Fortunately, the parishioners of Yagatamachi are very eager to help these activities.

May 20, 2009

From Russia with love

We have guests from Far East Russia for past few days for whom our youth members organised dinner party this evening in Niigata Cathedral parish hall.

Last year, I organised 2 groups from Niigata to visit Khabarovsk. We visited the Catholic community there and celebrated Mass together, though I could say Mass only in English with a Japanese translator for my homily. As you know well, Russian Orthodox Church is very strong and having good relationship with the present government. If you enter the city of Khabarovsk, you may immediately notice several new Orthodox Churches built in vantage points of the city. Catholic community is very tiny minority in Russia and especially in Far East. In spite of the difficult situation,still number of people gather for Sunday Mass and there exists a Catholic Parish in Khabarovsk. The Parish Priest is a young Argentinian, Fr.Marcelo who speaks in addition to his native Spanish, Russian, Italian, English and Latin. Yes, he used to be a Latin teacher. So he communicates with me in English, Fr.Otaki in Italian, Fr.Raul in Spanish and Fr.Machida in Latin, especially when Fr.Machida got enough beer.

Thanks to the effort made by the former parish priest, an American Maryknoll Father Fr.McCabe, the Catholic community has quite a good relationship with Orthodox hierarchy in Khabarovsk. Because of that, late Cardinal Hamao was a special guest of the Orthodox Archbishop of Khabarovsk when the cardinal brought a relics of St.Chrysostom from Rome to the Orthodox seminary in Khabarovsk and I also was able to meet with the Archbishop last year. In addition to this relationship, 10 years of tireless activities of Japanese sisters, the Presentation Sisters from Kamakura, Japan, really made good impression among many citizens in the city. Unfortunately, Sisters decided to return to Japan at the end of last year.

As it takes only 2 hours to fly from Khabarovsk to Niigata, and as it takes more than 4 hours to fly from Khabarovsk to Irkutsk where the Catholic bishop has his see, I decided to visit the Catholic community to show solidarity as their brothers and sisters in the same faith and as a bishop of neighbouring community. I hope to encourage more people from Niigata to make regular visit to Khabarovsk so that we may establish good relationship between 2 Catholic communities over the Japanese Sea.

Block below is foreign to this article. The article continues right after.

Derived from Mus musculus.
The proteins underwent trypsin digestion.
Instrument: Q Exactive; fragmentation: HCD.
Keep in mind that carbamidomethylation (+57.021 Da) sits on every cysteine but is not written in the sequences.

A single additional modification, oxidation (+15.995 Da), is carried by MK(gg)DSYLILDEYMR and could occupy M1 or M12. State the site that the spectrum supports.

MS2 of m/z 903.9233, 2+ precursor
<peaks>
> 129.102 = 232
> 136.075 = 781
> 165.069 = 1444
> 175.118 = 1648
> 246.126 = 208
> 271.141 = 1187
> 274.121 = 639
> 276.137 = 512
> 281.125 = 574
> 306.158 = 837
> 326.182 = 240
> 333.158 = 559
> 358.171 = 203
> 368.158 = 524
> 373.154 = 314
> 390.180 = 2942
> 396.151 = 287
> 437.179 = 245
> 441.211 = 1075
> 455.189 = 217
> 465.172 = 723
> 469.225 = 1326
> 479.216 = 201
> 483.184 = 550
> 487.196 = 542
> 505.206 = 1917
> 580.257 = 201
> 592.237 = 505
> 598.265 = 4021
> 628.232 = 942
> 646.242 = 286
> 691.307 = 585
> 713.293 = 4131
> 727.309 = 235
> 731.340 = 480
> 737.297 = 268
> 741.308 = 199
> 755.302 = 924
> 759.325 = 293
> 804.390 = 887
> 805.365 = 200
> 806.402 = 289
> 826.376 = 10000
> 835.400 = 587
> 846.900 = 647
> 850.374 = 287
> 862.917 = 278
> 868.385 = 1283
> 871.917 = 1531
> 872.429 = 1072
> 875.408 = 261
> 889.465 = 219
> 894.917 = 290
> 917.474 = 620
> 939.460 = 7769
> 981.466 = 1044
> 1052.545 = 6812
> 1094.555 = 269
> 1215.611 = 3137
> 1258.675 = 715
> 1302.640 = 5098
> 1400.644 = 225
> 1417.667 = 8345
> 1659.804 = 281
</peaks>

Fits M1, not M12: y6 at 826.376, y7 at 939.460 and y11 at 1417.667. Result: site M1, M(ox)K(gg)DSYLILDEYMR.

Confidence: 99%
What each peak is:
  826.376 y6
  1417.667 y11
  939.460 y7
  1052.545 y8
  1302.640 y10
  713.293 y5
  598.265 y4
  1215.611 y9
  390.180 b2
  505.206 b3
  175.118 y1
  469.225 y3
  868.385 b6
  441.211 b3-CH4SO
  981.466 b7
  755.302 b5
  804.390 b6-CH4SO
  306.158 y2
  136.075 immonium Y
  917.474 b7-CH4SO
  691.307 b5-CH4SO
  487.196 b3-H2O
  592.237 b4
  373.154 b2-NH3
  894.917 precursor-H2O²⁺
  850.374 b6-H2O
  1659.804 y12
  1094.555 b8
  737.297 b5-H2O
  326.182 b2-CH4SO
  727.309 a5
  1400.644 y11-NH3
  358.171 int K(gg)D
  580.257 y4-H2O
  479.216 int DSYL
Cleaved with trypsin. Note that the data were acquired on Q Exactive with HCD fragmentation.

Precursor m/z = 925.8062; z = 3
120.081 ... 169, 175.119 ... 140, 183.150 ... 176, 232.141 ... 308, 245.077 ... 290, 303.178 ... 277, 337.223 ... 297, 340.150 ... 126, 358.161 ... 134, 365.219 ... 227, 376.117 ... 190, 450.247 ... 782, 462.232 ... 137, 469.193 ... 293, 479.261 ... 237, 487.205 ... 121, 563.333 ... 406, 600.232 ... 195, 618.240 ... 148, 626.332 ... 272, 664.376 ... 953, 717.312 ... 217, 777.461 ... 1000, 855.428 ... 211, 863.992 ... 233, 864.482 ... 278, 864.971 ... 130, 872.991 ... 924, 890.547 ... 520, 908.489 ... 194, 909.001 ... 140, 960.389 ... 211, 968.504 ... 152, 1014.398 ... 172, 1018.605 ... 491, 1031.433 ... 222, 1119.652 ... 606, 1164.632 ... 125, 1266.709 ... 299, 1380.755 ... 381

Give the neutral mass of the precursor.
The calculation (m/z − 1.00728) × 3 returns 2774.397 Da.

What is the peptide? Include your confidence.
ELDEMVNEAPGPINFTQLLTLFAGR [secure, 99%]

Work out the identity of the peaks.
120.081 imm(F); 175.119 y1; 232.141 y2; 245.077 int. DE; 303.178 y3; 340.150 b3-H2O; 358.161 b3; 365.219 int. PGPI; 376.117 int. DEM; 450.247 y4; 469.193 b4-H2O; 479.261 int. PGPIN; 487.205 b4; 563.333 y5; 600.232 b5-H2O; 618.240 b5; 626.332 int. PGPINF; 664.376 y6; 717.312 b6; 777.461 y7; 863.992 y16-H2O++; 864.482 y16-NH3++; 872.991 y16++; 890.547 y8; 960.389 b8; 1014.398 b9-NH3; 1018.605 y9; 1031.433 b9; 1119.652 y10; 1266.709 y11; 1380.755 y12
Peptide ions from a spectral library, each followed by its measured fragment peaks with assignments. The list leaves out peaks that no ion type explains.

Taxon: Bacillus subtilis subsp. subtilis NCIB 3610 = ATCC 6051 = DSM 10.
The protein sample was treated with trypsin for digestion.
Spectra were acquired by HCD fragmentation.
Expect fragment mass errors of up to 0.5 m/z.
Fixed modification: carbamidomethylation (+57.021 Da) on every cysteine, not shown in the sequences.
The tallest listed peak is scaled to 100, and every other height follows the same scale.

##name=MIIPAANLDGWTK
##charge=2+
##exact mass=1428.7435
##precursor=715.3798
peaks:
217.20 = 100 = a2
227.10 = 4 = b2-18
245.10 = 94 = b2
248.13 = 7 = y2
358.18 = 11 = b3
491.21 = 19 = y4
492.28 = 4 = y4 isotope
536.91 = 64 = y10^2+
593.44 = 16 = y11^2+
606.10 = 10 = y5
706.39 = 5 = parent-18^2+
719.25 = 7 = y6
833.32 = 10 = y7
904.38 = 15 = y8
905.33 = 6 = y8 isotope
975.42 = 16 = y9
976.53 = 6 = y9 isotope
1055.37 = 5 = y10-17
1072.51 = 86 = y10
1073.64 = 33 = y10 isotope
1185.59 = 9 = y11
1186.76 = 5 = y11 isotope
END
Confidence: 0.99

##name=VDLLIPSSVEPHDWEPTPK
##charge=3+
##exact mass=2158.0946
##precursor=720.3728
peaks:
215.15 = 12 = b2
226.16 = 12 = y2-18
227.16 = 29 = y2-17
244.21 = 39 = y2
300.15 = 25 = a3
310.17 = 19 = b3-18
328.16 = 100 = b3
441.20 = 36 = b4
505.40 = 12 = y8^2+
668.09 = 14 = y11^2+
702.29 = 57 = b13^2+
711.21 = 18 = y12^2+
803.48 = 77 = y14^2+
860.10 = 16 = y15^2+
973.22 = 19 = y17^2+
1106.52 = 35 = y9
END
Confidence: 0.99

So this evening, 20th May, our youth in Niigata welcomed Mr.Valentine, 17 years old, with typical Japanese food, curry with rice. He spoke in Russian which was translated into Spanish by Fr.Marcelo and again translated into Japanese by Fr. Raul.

Since there are 2 flights a week between Niigata and Khabarovsk, on Mondays and Fridays, they will return home on coming Friday.

May 18, 2009

The life to follow

In the special issue of the parish news letter of Yamagata on the Thanksgiving Mass in Hokusanbara on Saturday, which I mentioned yesterday's post, the editorial team made great effort to interview quite a number of people who joined the celebration.

Number of voices mentioned that the Thanksgiving Mass was really moving and they had experienced a sense of Holiness during the Mass. I did have the same feeling while I was celebrating the Mass on Saturday at the exact spot these beatified had been executed sensing that the martyrs, our ancestor in Christianity in Japan were together with us throughout the Eucharist to pray with us and intercede for us.